Update on signs of fascism in the U.S.

I took a vacation from updating my signs of fascism spreadsheet and now I’m back with a big picture update. Short version: Trump seems to be failing at one of the most basic requirements of fascism, which is winning popular support and suppressing public dissent.

Trump was sworn in yesterday with the lowest approval ratings of a president-elect since we started measuring approval ratings, and his ratings are still falling. Congressional representatives are still acting like they are worried about getting re-elected, and are changing their votes when their constituents pressure them. The puny attendance and visible lack of enthusiasm at Trump’s inauguration, especially as contrasted with the various protests, is another sign of his failure in this important area. Trump is also failing to recruit artists and pop culture in general, another thing fascist movements are usually at least partly successful in doing.

My conclusion: we’re not currently on the path to total fascism in the U.S. If someone competent takes over the Trump administration (Bannon?), that could change quickly, but as far as I can tell, Trump is fundamentally unwilling to give anyone that level of power. An increase in U.S. fascism is still an imminent danger and something we should be alert for, but I’m feeling more hopeful about the resistance.

The biggest problem with my signs of fascism spreadsheet is that the actions column I created to tell myself what to do – pack, leave, flee, etc. – depends so much on a lot of factors not in the spreadsheet. For me, as a disabled white cis woman living in California who has healthcare through the ACA, things are okay right now, but any changes to the ACA will have a major effect on my safety. For others, many people have left the U.S already; others want to leave and can’t. Trans folks, Black people, Muslims, immigrants both documented and undocumented, disabled folks – we’re all more vulnerable to the upcoming administration. And that’s not reflected in the spreadsheet.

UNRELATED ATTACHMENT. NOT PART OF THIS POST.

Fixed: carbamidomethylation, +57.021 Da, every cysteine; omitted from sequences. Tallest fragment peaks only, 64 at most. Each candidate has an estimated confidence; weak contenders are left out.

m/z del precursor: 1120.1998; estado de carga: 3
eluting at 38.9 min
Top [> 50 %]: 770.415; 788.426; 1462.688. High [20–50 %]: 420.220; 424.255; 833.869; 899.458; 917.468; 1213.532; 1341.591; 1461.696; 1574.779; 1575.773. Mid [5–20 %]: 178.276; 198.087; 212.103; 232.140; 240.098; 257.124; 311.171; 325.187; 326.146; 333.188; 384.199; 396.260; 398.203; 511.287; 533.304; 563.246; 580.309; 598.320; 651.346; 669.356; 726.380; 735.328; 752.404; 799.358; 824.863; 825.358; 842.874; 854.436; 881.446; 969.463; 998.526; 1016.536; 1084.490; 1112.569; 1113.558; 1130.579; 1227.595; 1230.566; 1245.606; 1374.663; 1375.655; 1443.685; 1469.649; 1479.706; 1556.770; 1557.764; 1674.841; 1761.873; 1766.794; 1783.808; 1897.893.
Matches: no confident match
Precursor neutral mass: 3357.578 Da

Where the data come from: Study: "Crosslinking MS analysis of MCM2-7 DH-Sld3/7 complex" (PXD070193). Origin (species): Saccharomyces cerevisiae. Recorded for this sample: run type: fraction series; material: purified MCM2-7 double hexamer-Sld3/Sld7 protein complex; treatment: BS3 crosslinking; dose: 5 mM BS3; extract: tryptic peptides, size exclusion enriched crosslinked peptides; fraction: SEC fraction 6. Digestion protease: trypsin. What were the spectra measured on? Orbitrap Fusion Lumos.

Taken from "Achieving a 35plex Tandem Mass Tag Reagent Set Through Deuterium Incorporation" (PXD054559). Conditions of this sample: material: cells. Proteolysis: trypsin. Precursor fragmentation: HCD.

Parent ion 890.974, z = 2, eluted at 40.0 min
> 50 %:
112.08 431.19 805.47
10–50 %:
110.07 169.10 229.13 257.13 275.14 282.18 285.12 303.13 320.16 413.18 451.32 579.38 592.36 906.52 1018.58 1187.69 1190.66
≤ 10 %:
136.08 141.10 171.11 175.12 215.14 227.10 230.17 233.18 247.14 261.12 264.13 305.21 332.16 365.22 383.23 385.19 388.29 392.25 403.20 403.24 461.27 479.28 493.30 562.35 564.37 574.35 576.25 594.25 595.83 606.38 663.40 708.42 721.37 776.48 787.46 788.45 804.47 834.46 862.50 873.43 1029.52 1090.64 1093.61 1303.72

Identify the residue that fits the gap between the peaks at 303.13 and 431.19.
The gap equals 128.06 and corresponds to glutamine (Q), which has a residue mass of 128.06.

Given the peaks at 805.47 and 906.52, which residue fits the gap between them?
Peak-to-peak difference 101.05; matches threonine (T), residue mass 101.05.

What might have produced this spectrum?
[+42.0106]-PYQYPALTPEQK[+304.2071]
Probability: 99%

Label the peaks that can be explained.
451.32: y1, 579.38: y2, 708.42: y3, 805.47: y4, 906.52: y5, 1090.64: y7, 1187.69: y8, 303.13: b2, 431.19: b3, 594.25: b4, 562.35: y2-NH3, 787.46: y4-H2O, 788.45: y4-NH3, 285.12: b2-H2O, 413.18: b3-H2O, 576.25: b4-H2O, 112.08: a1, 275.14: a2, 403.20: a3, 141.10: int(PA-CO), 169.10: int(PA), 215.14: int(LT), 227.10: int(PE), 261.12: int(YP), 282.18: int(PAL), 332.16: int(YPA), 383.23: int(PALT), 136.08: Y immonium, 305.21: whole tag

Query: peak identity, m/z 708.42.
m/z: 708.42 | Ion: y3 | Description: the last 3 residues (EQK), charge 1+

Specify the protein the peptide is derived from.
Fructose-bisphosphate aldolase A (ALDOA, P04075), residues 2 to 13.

I’ve decided to start tracking four things for myself on a scale of 1 to 10: how much I’m resisting, how much I’m collaborating, what my personal danger is, and how hard emigration is for me personally. My fear is that, like the author of Defying Hitler, I’ll gradually collaborate more and more without realizing it.

The future is still scary and fucked up, and many bad things have happened, are happening, and will continue to happen. I am still working with my immigration lawyer to have options to live and work outside the U.S. I still have a go bag packed. I’m still getting copies of all my identity documents. But I’m also actively involved in resistance movements and I’m seeing the results of our work (including behind-the-scenes changes that I can’t talk about in public). People in the U.S. and around the world are connecting and mobilizing and speaking up.

I’ll close with a quote from Rebecca Solnit:

Many people are still trying to figure out what to do; others are doing it. They give me hope, in some portion of humanity, the portion that will resist Trump and defend our ideals. It will be hard. It will be ugly. Our job will be to be embody and protect all of those things most antithetical to authoritarianism, racism, misogyny, kleptocracy, an atmosphere of lies and indifference to science, fact and truth.

In easy times, we grow slack; this will require us each to find our capacity for heroism. Some will, and my hope lies with them. Or us.

One way to resist Trump: become an Ally Skills Workshop teacher

We have a problem in the U.S.: 63 million people who voted for Trump, either despite or because of his record of advocating and practicing racism, sexism, xenophobia, ableism, transphobia, religious hatred, and other cruel and backward beliefs. This election made it clear how important it is for people of good will to learn the skills to stand up for their values, and, when possible, to change the hearts and minds of people who don’t yet understand the implications of supporting someone with these beliefs. You can be a crucial part of changing some of these 63 million minds – keep reading to learn how.